The last time I went to a concert of his (some years ago), he was prepared to play encores non-stop as long as the audience kept up the applause - and he milked it for all it was worth, making the audience work hard for each encore (no matter how short - and most of them were very short). That by itself wouldn't be a problem - I could just leave when I'd had enough. But his main program was so short (barely an hour long) that I got the unpleasant feeling that his encores were 'built-in' to his program. Which was why I stopped going to any more of his concerts. (His robotic bows and unsmiling demeanor didn't put me off in the least grin).

But it looks like his Carnegie Hall program is of decent length, so I may start going again, if his program appeals.


"I don't play accurately - anyone can play accurately - but I play with wonderful expression. As far as the piano is concerned, sentiment is my forte. I keep science for Life."
#2078455 - 05/06/13 04:08 PM Re: Kissin at carnegie hall [Re: Derulux]  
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Originally Posted by Derulux
The seats were cramped together and utterly uncomfortable .. I felt more like I was in a prison than a concert hall.

I had that same experience back in 1974 at Hill Auditorium in Ann Arbor. Cramped seats, no leg room, etc. But I too heard a pretty good pianist. I'm trying to recall his name .... oh yes, some Russian guy named Vladimir Horowitz. For some strange reason, I quickly forgot about the cramped seat. smile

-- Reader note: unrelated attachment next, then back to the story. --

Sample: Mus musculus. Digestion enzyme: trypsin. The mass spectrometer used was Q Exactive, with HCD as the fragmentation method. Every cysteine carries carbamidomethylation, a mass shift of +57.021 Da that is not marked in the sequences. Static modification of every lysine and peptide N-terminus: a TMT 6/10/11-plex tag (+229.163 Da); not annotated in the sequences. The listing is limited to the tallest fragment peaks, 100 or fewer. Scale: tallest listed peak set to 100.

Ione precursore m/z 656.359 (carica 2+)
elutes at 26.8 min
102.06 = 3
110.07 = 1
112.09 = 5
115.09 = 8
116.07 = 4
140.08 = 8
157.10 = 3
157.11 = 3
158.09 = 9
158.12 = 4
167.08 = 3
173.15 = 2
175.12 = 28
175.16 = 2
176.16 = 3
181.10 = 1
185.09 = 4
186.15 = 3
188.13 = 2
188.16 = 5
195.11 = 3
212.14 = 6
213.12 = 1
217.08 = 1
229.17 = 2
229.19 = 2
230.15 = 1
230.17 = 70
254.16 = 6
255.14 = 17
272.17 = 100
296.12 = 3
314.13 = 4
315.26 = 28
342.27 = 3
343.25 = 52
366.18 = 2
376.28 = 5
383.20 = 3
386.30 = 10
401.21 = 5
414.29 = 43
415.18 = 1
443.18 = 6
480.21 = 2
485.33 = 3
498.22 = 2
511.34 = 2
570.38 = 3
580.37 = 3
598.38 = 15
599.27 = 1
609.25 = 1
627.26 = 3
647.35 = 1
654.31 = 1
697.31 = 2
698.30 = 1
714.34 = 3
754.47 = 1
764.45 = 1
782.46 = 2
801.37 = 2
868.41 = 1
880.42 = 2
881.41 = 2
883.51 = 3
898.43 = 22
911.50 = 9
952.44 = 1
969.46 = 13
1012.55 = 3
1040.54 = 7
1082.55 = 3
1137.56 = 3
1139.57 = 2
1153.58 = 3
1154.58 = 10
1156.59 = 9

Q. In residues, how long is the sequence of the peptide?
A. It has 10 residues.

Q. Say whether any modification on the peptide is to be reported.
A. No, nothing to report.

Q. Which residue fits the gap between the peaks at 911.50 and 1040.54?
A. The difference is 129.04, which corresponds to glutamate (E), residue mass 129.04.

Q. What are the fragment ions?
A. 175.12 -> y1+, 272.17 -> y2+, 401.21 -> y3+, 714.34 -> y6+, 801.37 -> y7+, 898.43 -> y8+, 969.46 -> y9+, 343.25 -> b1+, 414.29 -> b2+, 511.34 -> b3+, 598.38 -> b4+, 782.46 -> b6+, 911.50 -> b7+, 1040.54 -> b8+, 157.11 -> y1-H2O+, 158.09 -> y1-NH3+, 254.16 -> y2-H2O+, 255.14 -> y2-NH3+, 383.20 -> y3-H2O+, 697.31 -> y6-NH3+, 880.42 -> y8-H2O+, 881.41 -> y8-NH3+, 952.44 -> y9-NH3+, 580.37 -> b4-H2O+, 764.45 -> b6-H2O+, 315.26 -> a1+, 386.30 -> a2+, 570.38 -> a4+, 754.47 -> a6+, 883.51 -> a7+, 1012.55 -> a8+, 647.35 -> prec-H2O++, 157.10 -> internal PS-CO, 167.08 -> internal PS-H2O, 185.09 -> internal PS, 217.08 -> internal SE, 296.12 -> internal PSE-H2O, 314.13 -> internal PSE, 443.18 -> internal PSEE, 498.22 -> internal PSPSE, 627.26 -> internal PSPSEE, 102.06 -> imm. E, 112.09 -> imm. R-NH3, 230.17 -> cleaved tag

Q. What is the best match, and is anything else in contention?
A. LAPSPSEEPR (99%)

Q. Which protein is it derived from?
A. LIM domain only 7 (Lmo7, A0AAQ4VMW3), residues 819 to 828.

#2078517 - 05/06/13 06:34 PM Re: Kissin at carnegie hall [Re: Old Man]  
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Originally Posted by Old Man
Originally Posted by Derulux
The seats were cramped together and utterly uncomfortable .. I felt more like I was in a prison than a concert hall.

I had that same experience back in 1974 at Hill Auditorium in Ann Arbor. Cramped seats, no leg room, etc. But I too heard a pretty good pianist. I'm trying to recall his name .... oh yes, some Russian guy named Vladimir Horowitz. For some strange reason, I quickly forgot about the cramped seat. smile

That would have been something to see. One of the few pianists that I wish I had seen, but I will never get a chance to see live..


Every day we are afforded a new chance. The problem with life is not that you run out of chances. In the end, what you run out of are days.
#2078730 - 05/07/13 08:16 AM Re: Kissin at carnegie hall [Re: Andromaque]  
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Hank Drake Offline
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Originally Posted by Andromaque
I have heard here and there that Severance Hall has decorative features that are inspired by patterns from somebody's (donor) wedding dress. True?


Yes, that is correct. John and Elizabeth Severance were supporters of the Cleveland Orchestra and primary drivers toward building a permanent home for the orchestra. The initial plans were fairly modest. Early in the construction phase, Elizabeth suddenly passed away. At that point, John donated over one million dollars (a huge sum at the time) and a much grander hall was built in his wife's memory. The auditorium ceiling is decorated with patterns that are based on Elizabeth's wedding dress. A recurring motif throughout the facility is the Lotus Blossom, which was Elizabeth's favorite flower. Here are some pictures from Wikimedia commons.


Hank Drake

The composers want performers be imaginative, in the direction of their thinking--not just robots, who execute orders.
George Szell
#2078773 - 05/07/13 10:06 AM Re: Kissin at carnegie hall [Re: Andromaque]  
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Thanks for the info Hank. I have been to Severance Hall some years ago and thought it was exquisite. Cleveland is very lucky to have their great orchestra and hall. I hope they manage to preserve both (unlike say, Minnesota or Detroit!).

Last edited by Andromaque; 05/07/13 10:07 AM.